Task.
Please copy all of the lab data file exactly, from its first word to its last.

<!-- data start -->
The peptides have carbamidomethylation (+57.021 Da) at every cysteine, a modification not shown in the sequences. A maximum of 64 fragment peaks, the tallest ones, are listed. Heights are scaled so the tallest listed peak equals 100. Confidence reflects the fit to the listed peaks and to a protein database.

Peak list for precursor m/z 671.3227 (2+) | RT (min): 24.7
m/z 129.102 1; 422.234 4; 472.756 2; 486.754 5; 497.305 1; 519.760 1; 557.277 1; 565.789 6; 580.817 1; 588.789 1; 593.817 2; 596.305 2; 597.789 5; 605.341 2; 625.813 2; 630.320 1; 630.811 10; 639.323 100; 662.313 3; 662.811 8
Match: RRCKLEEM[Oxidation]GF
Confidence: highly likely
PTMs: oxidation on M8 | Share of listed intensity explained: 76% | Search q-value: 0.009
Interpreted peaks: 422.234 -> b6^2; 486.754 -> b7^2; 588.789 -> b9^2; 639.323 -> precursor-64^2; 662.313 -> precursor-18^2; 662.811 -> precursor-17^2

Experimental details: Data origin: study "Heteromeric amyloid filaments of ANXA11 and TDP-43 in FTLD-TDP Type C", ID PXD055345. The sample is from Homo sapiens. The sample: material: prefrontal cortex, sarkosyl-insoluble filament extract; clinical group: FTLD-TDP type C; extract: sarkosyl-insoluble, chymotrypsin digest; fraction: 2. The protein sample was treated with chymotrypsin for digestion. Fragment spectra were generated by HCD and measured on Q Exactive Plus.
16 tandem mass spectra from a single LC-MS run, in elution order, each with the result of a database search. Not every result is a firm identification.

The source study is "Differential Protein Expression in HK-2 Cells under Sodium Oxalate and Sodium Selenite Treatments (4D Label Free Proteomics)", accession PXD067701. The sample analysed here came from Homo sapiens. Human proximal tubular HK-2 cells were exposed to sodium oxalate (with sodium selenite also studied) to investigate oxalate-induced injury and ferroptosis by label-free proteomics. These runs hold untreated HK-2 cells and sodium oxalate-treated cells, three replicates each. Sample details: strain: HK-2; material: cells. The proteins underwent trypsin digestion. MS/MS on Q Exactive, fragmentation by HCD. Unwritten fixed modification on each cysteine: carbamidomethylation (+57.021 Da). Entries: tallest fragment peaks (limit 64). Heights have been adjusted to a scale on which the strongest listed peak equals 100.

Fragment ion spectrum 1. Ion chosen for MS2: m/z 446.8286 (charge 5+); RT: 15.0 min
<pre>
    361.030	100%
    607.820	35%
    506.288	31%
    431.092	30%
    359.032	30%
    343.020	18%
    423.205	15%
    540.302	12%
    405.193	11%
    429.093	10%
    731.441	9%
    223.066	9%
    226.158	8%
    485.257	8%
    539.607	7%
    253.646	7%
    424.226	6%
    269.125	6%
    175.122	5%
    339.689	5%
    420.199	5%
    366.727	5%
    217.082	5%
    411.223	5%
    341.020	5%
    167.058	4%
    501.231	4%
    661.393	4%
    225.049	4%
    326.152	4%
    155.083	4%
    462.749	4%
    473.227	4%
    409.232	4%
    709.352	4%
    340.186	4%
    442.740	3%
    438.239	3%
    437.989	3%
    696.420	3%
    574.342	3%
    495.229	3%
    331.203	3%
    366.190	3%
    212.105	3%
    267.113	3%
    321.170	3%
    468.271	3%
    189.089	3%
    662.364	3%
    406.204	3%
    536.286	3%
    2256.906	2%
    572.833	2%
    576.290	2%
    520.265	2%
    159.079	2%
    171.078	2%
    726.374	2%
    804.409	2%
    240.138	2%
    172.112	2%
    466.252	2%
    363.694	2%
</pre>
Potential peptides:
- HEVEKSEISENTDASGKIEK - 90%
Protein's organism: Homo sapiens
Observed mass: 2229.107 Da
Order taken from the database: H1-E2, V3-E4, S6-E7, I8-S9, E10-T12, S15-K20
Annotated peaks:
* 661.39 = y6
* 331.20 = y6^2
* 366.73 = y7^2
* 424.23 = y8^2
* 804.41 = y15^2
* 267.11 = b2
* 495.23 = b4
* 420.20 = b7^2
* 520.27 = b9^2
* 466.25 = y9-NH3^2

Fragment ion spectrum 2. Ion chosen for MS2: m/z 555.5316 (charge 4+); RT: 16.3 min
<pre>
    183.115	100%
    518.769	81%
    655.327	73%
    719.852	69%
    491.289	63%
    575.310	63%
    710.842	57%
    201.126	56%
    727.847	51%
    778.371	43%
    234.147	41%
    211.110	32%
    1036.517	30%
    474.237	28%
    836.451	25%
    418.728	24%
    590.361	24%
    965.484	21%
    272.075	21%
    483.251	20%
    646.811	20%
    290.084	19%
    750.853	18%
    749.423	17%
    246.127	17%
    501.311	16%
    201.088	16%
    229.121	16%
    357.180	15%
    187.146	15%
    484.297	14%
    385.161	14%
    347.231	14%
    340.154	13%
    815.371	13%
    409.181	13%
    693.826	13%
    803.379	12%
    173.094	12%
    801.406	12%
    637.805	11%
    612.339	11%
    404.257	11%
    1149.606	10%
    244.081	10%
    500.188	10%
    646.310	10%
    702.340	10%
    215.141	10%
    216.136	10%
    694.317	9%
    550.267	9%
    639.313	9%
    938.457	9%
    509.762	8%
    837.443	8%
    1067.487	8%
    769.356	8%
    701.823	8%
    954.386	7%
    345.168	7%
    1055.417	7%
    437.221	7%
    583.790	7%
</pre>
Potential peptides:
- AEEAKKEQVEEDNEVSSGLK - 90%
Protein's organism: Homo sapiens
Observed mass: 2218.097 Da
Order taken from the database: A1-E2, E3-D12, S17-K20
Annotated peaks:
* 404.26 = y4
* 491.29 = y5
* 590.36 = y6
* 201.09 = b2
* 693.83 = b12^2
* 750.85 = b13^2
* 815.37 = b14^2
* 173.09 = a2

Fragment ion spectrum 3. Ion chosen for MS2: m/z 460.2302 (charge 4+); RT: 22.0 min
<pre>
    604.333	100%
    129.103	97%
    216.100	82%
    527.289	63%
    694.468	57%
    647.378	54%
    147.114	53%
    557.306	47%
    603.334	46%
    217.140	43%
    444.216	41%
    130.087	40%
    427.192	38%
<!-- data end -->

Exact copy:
The peptides have carbamidomethylation (+57.021 Da) at every cysteine, a modification not shown in the sequences. A maximum of 64 fragment peaks, the tallest ones, are listed. Heights are scaled so the tallest listed peak equals 100. Confidence reflects the fit to the listed peaks and to a protein database.

Peak list for precursor m/z 671.3227 (2+) | RT (min): 24.7
m/z 129.102 1; 422.234 4; 472.756 2; 486.754 5; 497.305 1; 519.760 1; 557.277 1; 565.789 6; 580.817 1; 588.789 1; 593.817 2; 596.305 2; 597.789 5; 605.341 2; 625.813 2; 630.320 1; 630.811 10; 639.323 100; 662.313 3; 662.811 8
Match: RRCKLEEM[Oxidation]GF
Confidence: highly likely
PTMs: oxidation on M8 | Share of listed intensity explained: 76% | Search q-value: 0.009
Interpreted peaks: 422.234 -> b6^2; 486.754 -> b7^2; 588.789 -> b9^2; 639.323 -> precursor-64^2; 662.313 -> precursor-18^2; 662.811 -> precursor-17^2

Experimental details: Data origin: study "Heteromeric amyloid filaments of ANXA11 and TDP-43 in FTLD-TDP Type C", ID PXD055345. The sample is from Homo sapiens. The sample: material: prefrontal cortex, sarkosyl-insoluble filament extract; clinical group: FTLD-TDP type C; extract: sarkosyl-insoluble, chymotrypsin digest; fraction: 2. The protein sample was treated with chymotrypsin for digestion. Fragment spectra were generated by HCD and measured on Q Exactive Plus.
16 tandem mass spectra from a single LC-MS run, in elution order, each with the result of a database search. Not every result is a firm identification.

The source study is "Differential Protein Expression in HK-2 Cells under Sodium Oxalate and Sodium Selenite Treatments (4D Label Free Proteomics)", accession PXD067701. The sample analysed here came from Homo sapiens. Human proximal tubular HK-2 cells were exposed to sodium oxalate (with sodium selenite also studied) to investigate oxalate-induced injury and ferroptosis by label-free proteomics. These runs hold untreated HK-2 cells and sodium oxalate-treated cells, three replicates each. Sample details: strain: HK-2; material: cells. The proteins underwent trypsin digestion. MS/MS on Q Exactive, fragmentation by HCD. Unwritten fixed modification on each cysteine: carbamidomethylation (+57.021 Da). Entries: tallest fragment peaks (limit 64). Heights have been adjusted to a scale on which the strongest listed peak equals 100.

Fragment ion spectrum 1. Ion chosen for MS2: m/z 446.8286 (charge 5+); RT: 15.0 min
<pre>
    361.030	100%
    607.820	35%
    506.288	31%
    431.092	30%
    359.032	30%
    343.020	18%
    423.205	15%
    540.302	12%
    405.193	11%
    429.093	10%
    731.441	9%
    223.066	9%
    226.158	8%
    485.257	8%
    539.607	7%
    253.646	7%
    424.226	6%
    269.125	6%
    175.122	5%
    339.689	5%
    420.199	5%
    366.727	5%
    217.082	5%
    411.223	5%
    341.020	5%
    167.058	4%
    501.231	4%
    661.393	4%
    225.049	4%
    326.152	4%
    155.083	4%
    462.749	4%
    473.227	4%
    409.232	4%
    709.352	4%
    340.186	4%
    442.740	3%
    438.239	3%
    437.989	3%
    696.420	3%
    574.342	3%
    495.229	3%
    331.203	3%
    366.190	3%
    212.105	3%
    267.113	3%
    321.170	3%
    468.271	3%
    189.089	3%
    662.364	3%
    406.204	3%
    536.286	3%
    2256.906	2%
    572.833	2%
    576.290	2%
    520.265	2%
    159.079	2%
    171.078	2%
    726.374	2%
    804.409	2%
    240.138	2%
    172.112	2%
    466.252	2%
    363.694	2%
</pre>
Potential peptides:
- HEVEKSEISENTDASGKIEK - 90%
Protein's organism: Homo sapiens
Observed mass: 2229.107 Da
Order taken from the database: H1-E2, V3-E4, S6-E7, I8-S9, E10-T12, S15-K20
Annotated peaks:
* 661.39 = y6
* 331.20 = y6^2
* 366.73 = y7^2
* 424.23 = y8^2
* 804.41 = y15^2
* 267.11 = b2
* 495.23 = b4
* 420.20 = b7^2
* 520.27 = b9^2
* 466.25 = y9-NH3^2

Fragment ion spectrum 2. Ion chosen for MS2: m/z 555.5316 (charge 4+); RT: 16.3 min
<pre>
    183.115	100%
    518.769	81%
    655.327	73%
    719.852	69%
    491.289	63%
    575.310	63%
    710.842	57%
    201.126	56%
    727.847	51%
    778.371	43%
    234.147	41%
    211.110	32%
    1036.517	30%
    474.237	28%
    836.451	25%
    418.728	24%
    590.361	24%
    965.484	21%
    272.075	21%
    483.251	20%
    646.811	20%
    290.084	19%
    750.853	18%
    749.423	17%
    246.127	17%
    501.311	16%
    201.088	16%
    229.121	16%
    357.180	15%
    187.146	15%
    484.297	14%
    385.161	14%
    347.231	14%
    340.154	13%
    815.371	13%
    409.181	13%
    693.826	13%
    803.379	12%
    173.094	12%
    801.406	12%
    637.805	11%
    612.339	11%
    404.257	11%
    1149.606	10%
    244.081	10%
    500.188	10%
    646.310	10%
    702.340	10%
    215.141	10%
    216.136	10%
    694.317	9%
    550.267	9%
    639.313	9%
    938.457	9%
    509.762	8%
    837.443	8%
    1067.487	8%
    769.356	8%
    701.823	8%
    954.386	7%
    345.168	7%
    1055.417	7%
    437.221	7%
    583.790	7%
</pre>
Potential peptides:
- AEEAKKEQVEEDNEVSSGLK - 90%
Protein's organism: Homo sapiens
Observed mass: 2218.097 Da
Order taken from the database: A1-E2, E3-D12, S17-K20
Annotated peaks:
* 404.26 = y4
* 491.29 = y5
* 590.36 = y6
* 201.09 = b2
* 693.83 = b12^2
* 750.85 = b13^2
* 815.37 = b14^2
* 173.09 = a2

Fragment ion spectrum 3. Ion chosen for MS2: m/z 460.2302 (charge 4+); RT: 22.0 min
<pre>
    604.333	100%
    129.103	97%
    216.100	82%
    527.289	63%
    694.468	57%
    647.378	54%
    147.114	53%
    557.306	47%
    603.334	46%
    217.140	43%
    444.216	41%
    130.087	40%
    427.192	38%